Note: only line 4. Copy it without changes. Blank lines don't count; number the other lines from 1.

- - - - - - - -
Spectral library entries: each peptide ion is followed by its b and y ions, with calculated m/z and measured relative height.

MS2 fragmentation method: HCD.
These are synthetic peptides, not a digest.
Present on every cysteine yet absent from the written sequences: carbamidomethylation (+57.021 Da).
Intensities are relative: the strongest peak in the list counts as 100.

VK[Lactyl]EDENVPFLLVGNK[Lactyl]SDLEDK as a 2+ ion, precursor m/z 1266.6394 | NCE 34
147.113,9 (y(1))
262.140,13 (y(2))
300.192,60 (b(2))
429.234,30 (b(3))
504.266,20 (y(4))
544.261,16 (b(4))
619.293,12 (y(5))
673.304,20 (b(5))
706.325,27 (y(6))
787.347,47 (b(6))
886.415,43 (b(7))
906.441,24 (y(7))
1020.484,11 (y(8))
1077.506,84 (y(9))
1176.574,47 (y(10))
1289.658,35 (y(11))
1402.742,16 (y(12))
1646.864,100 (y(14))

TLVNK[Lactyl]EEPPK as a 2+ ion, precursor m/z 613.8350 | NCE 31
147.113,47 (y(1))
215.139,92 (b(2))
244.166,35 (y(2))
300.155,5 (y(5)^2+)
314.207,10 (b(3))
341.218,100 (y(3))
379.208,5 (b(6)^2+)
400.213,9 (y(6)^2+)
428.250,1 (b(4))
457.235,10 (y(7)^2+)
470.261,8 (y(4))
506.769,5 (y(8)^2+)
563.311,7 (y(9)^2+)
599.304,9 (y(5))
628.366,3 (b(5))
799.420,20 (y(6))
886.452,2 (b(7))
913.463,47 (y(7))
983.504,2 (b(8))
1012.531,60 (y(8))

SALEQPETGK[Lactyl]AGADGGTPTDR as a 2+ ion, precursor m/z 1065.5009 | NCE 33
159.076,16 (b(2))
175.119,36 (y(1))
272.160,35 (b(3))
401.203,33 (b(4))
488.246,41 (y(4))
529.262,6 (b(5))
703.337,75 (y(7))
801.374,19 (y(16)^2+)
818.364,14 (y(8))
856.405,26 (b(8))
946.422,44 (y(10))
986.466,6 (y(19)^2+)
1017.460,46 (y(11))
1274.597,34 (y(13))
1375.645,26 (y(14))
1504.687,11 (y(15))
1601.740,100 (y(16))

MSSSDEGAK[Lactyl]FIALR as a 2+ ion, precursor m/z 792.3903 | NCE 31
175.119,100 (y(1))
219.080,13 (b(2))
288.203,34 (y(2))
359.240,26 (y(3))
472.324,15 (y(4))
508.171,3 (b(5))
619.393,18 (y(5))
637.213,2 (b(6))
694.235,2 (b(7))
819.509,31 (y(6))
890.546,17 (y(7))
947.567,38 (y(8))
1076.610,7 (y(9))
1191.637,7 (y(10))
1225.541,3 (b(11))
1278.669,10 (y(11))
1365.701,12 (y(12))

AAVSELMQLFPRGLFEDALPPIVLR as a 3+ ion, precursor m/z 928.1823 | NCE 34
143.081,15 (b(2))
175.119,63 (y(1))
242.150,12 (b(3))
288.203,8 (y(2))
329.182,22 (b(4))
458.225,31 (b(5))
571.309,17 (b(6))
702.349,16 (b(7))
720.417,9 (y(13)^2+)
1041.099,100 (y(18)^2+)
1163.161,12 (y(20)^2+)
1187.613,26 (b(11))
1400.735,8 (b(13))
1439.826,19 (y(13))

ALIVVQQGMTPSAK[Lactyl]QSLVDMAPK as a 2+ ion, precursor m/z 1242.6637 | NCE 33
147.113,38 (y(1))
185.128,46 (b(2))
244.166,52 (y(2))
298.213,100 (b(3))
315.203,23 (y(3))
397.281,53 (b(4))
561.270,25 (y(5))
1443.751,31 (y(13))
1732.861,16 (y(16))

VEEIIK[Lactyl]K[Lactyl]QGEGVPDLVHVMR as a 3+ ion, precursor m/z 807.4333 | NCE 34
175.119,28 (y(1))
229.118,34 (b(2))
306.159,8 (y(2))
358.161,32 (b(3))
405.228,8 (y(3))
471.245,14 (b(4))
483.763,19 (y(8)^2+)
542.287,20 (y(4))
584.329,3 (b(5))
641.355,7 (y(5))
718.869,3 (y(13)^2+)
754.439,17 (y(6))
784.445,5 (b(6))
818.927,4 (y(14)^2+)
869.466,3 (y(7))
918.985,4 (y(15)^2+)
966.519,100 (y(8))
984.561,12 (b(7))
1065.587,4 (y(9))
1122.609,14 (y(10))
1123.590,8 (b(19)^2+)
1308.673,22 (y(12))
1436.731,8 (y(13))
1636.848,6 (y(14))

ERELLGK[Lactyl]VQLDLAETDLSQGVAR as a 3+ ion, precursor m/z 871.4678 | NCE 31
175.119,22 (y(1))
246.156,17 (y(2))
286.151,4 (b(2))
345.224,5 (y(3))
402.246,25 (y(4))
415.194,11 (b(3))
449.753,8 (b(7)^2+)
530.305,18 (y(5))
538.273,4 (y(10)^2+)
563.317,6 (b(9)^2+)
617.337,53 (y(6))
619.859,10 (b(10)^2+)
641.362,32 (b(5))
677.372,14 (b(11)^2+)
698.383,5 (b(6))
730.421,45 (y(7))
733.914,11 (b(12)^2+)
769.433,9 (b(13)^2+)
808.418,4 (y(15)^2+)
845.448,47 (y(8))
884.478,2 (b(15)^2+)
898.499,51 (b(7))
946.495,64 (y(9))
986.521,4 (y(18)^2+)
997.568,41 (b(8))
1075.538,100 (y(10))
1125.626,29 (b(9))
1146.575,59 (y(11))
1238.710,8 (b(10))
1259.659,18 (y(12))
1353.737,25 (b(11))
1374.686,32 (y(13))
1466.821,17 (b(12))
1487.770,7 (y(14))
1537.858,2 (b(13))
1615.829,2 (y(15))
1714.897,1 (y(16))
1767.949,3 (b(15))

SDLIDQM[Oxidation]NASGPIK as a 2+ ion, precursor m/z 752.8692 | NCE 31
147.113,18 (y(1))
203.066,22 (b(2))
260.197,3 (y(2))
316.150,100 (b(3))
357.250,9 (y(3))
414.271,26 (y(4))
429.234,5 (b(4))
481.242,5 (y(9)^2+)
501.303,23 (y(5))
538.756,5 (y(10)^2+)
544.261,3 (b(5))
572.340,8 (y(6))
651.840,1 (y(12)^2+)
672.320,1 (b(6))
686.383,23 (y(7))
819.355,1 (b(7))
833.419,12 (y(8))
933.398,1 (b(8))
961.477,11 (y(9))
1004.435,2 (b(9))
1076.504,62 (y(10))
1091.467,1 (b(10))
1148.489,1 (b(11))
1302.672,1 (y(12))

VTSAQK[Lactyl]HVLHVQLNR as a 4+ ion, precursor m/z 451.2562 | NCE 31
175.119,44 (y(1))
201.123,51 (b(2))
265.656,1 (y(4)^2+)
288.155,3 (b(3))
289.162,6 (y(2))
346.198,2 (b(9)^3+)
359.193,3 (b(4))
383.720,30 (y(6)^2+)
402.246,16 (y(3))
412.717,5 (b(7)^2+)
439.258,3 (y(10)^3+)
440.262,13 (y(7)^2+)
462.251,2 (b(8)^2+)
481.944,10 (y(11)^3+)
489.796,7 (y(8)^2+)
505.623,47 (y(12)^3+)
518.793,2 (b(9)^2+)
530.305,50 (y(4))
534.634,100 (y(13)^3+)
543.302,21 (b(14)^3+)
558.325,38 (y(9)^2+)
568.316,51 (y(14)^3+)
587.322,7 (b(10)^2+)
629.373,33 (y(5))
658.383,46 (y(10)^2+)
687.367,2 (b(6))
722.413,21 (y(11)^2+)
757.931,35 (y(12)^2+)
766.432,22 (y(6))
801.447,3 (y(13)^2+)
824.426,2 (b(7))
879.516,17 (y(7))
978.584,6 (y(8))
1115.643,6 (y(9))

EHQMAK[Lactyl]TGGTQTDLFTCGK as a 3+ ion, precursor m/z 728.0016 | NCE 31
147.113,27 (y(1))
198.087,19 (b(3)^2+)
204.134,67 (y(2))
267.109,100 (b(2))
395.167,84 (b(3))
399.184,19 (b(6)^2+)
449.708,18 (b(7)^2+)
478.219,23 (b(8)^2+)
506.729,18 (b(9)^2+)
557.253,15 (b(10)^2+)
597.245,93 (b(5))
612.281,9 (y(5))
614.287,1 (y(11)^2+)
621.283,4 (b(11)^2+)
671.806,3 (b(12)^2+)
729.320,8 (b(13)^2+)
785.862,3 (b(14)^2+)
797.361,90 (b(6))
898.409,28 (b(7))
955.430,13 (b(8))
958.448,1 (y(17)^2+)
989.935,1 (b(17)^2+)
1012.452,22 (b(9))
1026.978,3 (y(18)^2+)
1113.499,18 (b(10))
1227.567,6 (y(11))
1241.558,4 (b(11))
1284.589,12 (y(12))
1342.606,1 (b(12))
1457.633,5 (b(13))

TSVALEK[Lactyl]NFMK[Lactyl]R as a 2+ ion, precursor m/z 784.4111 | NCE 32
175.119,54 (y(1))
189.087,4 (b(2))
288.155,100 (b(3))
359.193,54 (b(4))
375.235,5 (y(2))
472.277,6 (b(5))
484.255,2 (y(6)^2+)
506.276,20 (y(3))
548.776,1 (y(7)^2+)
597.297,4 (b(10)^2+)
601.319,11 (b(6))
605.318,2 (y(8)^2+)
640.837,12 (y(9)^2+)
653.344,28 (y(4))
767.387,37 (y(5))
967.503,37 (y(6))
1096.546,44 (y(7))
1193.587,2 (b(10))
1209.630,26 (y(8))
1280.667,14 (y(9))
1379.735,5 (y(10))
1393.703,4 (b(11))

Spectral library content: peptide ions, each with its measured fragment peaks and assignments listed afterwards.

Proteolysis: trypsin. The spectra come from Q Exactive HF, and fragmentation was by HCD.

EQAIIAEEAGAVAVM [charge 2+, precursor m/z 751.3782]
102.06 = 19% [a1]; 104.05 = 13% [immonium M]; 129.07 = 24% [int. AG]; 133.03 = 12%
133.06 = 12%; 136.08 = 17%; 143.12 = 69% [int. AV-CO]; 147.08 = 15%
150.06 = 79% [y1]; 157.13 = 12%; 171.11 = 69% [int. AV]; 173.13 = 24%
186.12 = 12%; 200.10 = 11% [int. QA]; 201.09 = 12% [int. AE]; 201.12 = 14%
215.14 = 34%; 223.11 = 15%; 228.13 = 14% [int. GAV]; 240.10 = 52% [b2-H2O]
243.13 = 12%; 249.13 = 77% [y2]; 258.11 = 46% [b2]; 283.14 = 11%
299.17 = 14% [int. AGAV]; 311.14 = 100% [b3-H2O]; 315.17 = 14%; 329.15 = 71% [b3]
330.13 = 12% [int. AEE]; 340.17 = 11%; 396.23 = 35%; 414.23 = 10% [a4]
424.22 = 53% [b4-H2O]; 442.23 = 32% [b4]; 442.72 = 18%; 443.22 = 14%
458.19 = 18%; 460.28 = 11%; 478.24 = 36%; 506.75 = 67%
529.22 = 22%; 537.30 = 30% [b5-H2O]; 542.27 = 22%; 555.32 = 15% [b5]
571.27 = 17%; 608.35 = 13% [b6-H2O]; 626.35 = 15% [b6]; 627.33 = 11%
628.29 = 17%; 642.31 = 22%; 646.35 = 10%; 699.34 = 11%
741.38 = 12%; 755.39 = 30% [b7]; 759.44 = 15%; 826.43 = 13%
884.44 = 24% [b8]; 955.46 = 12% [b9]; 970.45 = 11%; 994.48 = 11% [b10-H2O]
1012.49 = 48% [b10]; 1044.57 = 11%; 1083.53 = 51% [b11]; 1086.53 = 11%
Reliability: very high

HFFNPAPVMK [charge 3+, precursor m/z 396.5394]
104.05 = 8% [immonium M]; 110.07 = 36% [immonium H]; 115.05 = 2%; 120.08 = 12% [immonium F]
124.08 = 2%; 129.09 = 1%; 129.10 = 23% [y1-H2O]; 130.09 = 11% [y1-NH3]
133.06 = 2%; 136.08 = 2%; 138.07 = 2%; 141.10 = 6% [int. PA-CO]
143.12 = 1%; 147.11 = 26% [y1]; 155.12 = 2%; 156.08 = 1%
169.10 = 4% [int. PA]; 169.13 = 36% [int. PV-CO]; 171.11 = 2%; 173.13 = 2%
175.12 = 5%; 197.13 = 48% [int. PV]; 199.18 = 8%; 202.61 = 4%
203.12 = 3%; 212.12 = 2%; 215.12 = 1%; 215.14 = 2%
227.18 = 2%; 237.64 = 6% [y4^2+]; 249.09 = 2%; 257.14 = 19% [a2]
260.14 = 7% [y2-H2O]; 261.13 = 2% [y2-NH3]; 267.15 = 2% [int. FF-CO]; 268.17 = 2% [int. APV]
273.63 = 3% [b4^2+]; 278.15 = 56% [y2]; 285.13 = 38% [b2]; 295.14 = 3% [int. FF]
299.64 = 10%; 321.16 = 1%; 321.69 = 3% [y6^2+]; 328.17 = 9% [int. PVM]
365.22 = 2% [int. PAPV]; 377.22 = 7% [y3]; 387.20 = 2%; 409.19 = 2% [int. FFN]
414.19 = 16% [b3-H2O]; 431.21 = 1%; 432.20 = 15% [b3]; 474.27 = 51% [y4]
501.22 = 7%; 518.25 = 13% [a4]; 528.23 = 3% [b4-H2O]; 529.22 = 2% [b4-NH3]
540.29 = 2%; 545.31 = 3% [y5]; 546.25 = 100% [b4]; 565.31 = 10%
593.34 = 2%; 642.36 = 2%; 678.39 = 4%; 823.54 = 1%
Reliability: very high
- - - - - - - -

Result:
Present on every cysteine yet absent from the written sequences: carbamidomethylation (+57.021 Da).